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Tenderloin merchants seek support after COVID-19 shutdown slashes income, increases crime

Launched late last year, the Tenderloin Merchants Association (TMA) is already facing a big hurdle: the COVID-19 crisis and resulting shelter-in-place orders. 

In addition to a huge drop in income for retailers and some restaurants, the shutdown has also led to decreased law enforcement in the Tenderloin. TMA members have been reporting a rise in vandalism, break-ins and open drug use in the neighborhood, as SFPD declines to respond to non-emergency calls.

With many of its members in need, the TMA has launched a GoFundMe page to help pay rent and finance marketing efforts for Tenderloin businesses that remain open during the shutdown.

Executive director Rene Colorado says the grant program will be open to all Tenderloin businesses, not just TMA members. 

"We want to help everyone," Colorado said, noting that 100% of contributions will go to the grant program, which will be administered by the organization’s board of directors.

Property and business owners have reported an increase in encampments and drug use on Tenderloin sidewalks.

The program aims to supplement the small business grants already offered by the Mayor’s Office of Economic and Workforce Development (OEWD), which run up to $10,000.

Many business owners in the Tenderloin are immigrants with little if any access to the internet, making navigating government websites a challenge, Colorado said. TMA has been reaching out directly to business owners to help them apply for the city grants, and has added information on available resources to its website.

But Colorado says that even the city grants won't be enough for many local business owners and employees, who were living paycheck-to-paycheck before the shutdown. Some restaurants that could still offer delivery or takeout have decided to close, he said, because those orders aren’t enough to keep their staff paid. 

Numerous businesses don't qualify for the current city program. Some have more than five employees, exceeding the city's limit, while others haven’t even had the chance to open.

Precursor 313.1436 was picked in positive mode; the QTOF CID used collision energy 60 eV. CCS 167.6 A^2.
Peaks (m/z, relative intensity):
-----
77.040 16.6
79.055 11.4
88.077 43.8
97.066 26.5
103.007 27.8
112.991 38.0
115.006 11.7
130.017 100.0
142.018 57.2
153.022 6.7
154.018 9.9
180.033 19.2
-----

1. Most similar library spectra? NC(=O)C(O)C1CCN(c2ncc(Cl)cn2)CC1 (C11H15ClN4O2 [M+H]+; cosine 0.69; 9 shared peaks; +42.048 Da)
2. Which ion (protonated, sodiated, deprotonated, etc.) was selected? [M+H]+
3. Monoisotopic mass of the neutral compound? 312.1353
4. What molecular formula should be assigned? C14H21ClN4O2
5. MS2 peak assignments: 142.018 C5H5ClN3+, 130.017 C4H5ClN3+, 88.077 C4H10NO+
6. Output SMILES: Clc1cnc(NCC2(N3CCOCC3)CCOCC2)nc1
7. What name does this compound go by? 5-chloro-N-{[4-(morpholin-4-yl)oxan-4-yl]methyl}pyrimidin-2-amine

Construction has halted at Sweet Glory Cafe, which was anticipated to debut on the ground floor of the new condo building at 719 Larkin St. within the next two months. The not-yet-open cafe has been paying rent already for a number of months, and isn’t likely to be able to survive any major delay in opening, Colorado said.

Sweet Glory Cafe, which was set to move into the ground floor of a new condo building on Larkin Street, may never open.

While the existing eviction protections are a good first step, many of the struggling businesses need rent abatement, not rent deferment, Colorado said.

In addition to lost income, the shutdown has led to unexpected costs: Rainbow Market, at Larkin and Ellis streets, had a window broken and merchandise stolen, and nearby Camera Heaven had its door shattered.

“People wouldn’t normally risk it, but they are taking advantage of empty streets and stores,” Colorado said. He advises closed businesses to fully shutter their windows and clear out inventory, to avoid tempting thieves.

While police won't respond to non-emergencies, business and property owners should still call 311 and document any break-ins or property damage, he added. 

Camera Heaven is now boarded up, after having its door shattered.

Colorado, who heads the group that runs Larkin Street Thai restaurants Lers Ros and Esan Classic, has had to make his own hard decisions.

Owned by chef Tom Silargorn, the two restaurants remain open for take-out. But they've had to postpone their second annual Thai New Year Festival, which was set to bring hundreds of revelers to Larkin Street in mid-April.

"It's not an appropriate time to have a large event and gathering,” Colorado said, adding that he hopes to still hold the event sometime later this year. 


To donate to the TMA's GoFundMe campaign for local merchants, go here.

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